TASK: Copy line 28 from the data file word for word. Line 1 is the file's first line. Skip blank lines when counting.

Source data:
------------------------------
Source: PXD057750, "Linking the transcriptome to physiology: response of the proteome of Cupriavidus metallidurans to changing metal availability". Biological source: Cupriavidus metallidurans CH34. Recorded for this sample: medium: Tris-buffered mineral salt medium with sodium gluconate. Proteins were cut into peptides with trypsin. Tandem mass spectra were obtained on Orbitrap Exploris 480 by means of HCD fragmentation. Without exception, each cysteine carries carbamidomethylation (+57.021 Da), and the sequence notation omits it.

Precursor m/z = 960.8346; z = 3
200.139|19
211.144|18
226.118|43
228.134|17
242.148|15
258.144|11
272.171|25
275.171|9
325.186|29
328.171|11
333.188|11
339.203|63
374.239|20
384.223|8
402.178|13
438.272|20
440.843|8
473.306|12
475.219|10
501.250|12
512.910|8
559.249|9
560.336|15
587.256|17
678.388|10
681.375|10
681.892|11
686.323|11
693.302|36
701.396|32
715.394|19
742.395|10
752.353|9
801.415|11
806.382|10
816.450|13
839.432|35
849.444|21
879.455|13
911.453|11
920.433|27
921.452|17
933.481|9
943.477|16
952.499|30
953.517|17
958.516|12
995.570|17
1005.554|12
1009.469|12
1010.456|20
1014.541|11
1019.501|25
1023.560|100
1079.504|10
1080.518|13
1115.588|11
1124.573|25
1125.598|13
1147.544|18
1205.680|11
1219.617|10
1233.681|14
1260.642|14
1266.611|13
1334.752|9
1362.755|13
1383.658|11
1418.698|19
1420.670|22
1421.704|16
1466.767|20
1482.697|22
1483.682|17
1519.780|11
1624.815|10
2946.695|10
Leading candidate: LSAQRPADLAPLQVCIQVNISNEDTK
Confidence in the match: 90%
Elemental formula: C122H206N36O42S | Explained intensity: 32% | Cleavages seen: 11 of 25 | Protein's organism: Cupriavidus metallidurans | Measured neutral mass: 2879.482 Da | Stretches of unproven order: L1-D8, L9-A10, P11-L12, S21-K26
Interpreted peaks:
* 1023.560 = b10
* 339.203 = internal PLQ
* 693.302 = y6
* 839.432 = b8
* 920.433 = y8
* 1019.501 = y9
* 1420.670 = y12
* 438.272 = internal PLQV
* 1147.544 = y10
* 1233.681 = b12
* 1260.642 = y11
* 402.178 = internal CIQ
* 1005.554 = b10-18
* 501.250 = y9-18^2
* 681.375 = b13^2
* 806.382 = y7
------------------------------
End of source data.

681.375|10